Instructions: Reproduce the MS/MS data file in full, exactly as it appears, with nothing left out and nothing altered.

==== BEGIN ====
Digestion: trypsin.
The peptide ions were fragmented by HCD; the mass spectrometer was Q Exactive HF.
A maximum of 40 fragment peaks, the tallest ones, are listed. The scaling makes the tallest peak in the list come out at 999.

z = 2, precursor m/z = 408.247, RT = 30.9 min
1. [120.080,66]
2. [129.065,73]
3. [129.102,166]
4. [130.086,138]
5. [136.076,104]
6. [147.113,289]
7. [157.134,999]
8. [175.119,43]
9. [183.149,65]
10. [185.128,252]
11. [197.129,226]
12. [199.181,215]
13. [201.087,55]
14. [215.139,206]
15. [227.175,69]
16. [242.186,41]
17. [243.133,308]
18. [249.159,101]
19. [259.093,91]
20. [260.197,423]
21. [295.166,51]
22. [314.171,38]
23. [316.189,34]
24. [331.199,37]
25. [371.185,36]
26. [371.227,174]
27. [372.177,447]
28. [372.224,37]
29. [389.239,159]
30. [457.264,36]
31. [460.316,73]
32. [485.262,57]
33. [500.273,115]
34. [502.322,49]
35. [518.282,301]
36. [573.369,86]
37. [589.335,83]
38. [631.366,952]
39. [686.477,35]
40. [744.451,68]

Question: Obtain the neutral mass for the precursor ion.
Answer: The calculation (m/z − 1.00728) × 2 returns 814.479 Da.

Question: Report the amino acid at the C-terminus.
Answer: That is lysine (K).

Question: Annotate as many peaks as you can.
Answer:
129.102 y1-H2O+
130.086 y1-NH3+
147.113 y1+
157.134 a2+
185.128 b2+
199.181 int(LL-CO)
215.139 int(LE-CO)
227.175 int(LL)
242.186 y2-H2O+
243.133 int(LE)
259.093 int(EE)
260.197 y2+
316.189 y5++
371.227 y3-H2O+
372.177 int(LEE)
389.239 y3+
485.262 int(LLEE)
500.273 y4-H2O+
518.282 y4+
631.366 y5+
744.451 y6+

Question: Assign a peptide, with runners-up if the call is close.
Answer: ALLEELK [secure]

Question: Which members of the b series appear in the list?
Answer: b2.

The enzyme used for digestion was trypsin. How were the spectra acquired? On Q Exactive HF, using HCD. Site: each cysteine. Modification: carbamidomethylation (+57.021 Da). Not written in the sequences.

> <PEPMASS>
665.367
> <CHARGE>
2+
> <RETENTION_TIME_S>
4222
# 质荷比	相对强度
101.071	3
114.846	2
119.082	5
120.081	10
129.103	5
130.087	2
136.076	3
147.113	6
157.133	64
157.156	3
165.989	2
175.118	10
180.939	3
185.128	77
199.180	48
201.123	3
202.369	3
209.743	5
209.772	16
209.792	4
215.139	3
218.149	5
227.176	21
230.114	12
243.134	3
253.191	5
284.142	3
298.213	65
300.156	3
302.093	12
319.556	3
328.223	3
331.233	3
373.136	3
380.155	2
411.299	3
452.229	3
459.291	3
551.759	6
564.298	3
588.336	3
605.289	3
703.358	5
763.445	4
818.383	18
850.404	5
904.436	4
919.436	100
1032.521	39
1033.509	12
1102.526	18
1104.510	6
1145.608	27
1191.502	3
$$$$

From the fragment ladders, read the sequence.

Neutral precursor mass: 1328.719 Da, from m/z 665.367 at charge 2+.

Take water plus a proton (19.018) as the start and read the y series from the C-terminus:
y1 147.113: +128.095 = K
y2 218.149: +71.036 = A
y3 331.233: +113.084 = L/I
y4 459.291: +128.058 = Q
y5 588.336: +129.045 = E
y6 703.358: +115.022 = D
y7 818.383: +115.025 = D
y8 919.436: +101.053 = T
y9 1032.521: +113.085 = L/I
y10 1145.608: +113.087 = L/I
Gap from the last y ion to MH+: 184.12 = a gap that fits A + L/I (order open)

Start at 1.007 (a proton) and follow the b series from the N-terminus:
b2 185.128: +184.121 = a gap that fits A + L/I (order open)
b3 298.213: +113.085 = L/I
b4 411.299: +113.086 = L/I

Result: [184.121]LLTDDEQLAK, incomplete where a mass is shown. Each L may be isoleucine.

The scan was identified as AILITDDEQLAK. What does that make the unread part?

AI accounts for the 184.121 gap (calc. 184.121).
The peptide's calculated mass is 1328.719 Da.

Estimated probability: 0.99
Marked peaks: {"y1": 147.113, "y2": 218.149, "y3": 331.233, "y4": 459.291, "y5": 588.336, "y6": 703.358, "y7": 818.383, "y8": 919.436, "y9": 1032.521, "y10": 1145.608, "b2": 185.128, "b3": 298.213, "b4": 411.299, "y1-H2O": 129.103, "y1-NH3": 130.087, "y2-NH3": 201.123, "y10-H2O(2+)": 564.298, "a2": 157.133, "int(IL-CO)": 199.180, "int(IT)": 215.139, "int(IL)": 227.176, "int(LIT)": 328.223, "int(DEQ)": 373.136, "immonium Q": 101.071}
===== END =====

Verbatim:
Digestion: trypsin.
The peptide ions were fragmented by HCD; the mass spectrometer was Q Exactive HF.
A maximum of 40 fragment peaks, the tallest ones, are listed. The scaling makes the tallest peak in the list come out at 999.

z = 2, precursor m/z = 408.247, RT = 30.9 min
1. [120.080,66]
2. [129.065,73]
3. [129.102,166]
4. [130.086,138]
5. [136.076,104]
6. [147.113,289]
7. [157.134,999]
8. [175.119,43]
9. [183.149,65]
10. [185.128,252]
11. [197.129,226]
12. [199.181,215]
13. [201.087,55]
14. [215.139,206]
15. [227.175,69]
16. [242.186,41]
17. [243.133,308]
18. [249.159,101]
19. [259.093,91]
20. [260.197,423]
21. [295.166,51]
22. [314.171,38]
23. [316.189,34]
24. [331.199,37]
25. [371.185,36]
26. [371.227,174]
27. [372.177,447]
28. [372.224,37]
29. [389.239,159]
30. [457.264,36]
31. [460.316,73]
32. [485.262,57]
33. [500.273,115]
34. [502.322,49]
35. [518.282,301]
36. [573.369,86]
37. [589.335,83]
38. [631.366,952]
39. [686.477,35]
40. [744.451,68]

Question: Obtain the neutral mass for the precursor ion.
Answer: The calculation (m/z − 1.00728) × 2 returns 814.479 Da.

Question: Report the amino acid at the C-terminus.
Answer: That is lysine (K).

Question: Annotate as many peaks as you can.
Answer:
129.102 y1-H2O+
130.086 y1-NH3+
147.113 y1+
157.134 a2+
185.128 b2+
199.181 int(LL-CO)
215.139 int(LE-CO)
227.175 int(LL)
242.186 y2-H2O+
243.133 int(LE)
259.093 int(EE)
260.197 y2+
316.189 y5++
371.227 y3-H2O+
372.177 int(LEE)
389.239 y3+
485.262 int(LLEE)
500.273 y4-H2O+
518.282 y4+
631.366 y5+
744.451 y6+

Question: Assign a peptide, with runners-up if the call is close.
Answer: ALLEELK [secure]

Question: Which members of the b series appear in the list?
Answer: b2.

The enzyme used for digestion was trypsin. How were the spectra acquired? On Q Exactive HF, using HCD. Site: each cysteine. Modification: carbamidomethylation (+57.021 Da). Not written in the sequences.

> <PEPMASS>
665.367
> <CHARGE>
2+
> <RETENTION_TIME_S>
4222
# 质荷比	相对强度
101.071	3
114.846	2
119.082	5
120.081	10
129.103	5
130.087	2
136.076	3
147.113	6
157.133	64
157.156	3
165.989	2
175.118	10
180.939	3
185.128	77
199.180	48
201.123	3
202.369	3
209.743	5
209.772	16
209.792	4
215.139	3
218.149	5
227.176	21
230.114	12
243.134	3
253.191	5
284.142	3
298.213	65
300.156	3
302.093	12
319.556	3
328.223	3
331.233	3
373.136	3
380.155	2
411.299	3
452.229	3
459.291	3
551.759	6
564.298	3
588.336	3
605.289	3
703.358	5
763.445	4
818.383	18
850.404	5
904.436	4
919.436	100
1032.521	39
1033.509	12
1102.526	18
1104.510	6
1145.608	27
1191.502	3
$$$$

From the fragment ladders, read the sequence.

Neutral precursor mass: 1328.719 Da, from m/z 665.367 at charge 2+.

Take water plus a proton (19.018) as the start and read the y series from the C-terminus:
y1 147.113: +128.095 = K
y2 218.149: +71.036 = A
y3 331.233: +113.084 = L/I
y4 459.291: +128.058 = Q
y5 588.336: +129.045 = E
y6 703.358: +115.022 = D
y7 818.383: +115.025 = D
y8 919.436: +101.053 = T
y9 1032.521: +113.085 = L/I
y10 1145.608: +113.087 = L/I
Gap from the last y ion to MH+: 184.12 = a gap that fits A + L/I (order open)

Start at 1.007 (a proton) and follow the b series from the N-terminus:
b2 185.128: +184.121 = a gap that fits A + L/I (order open)
b3 298.213: +113.085 = L/I
b4 411.299: +113.086 = L/I

Result: [184.121]LLTDDEQLAK, incomplete where a mass is shown. Each L may be isoleucine.

The scan was identified as AILITDDEQLAK. What does that make the unread part?

AI accounts for the 184.121 gap (calc. 184.121).
The peptide's calculated mass is 1328.719 Da.

Estimated probability: 0.99
Marked peaks: {"y1": 147.113, "y2": 218.149, "y3": 331.233, "y4": 459.291, "y5": 588.336, "y6": 703.358, "y7": 818.383, "y8": 919.436, "y9": 1032.521, "y10": 1145.608, "b2": 185.128, "b3": 298.213, "b4": 411.299, "y1-H2O": 129.103, "y1-NH3": 130.087, "y2-NH3": 201.123, "y10-H2O(2+)": 564.298, "a2": 157.133, "int(IL-CO)": 199.180, "int(IT)": 215.139, "int(IL)": 227.176, "int(LIT)": 328.223, "int(DEQ)": 373.136, "immonium Q": 101.071}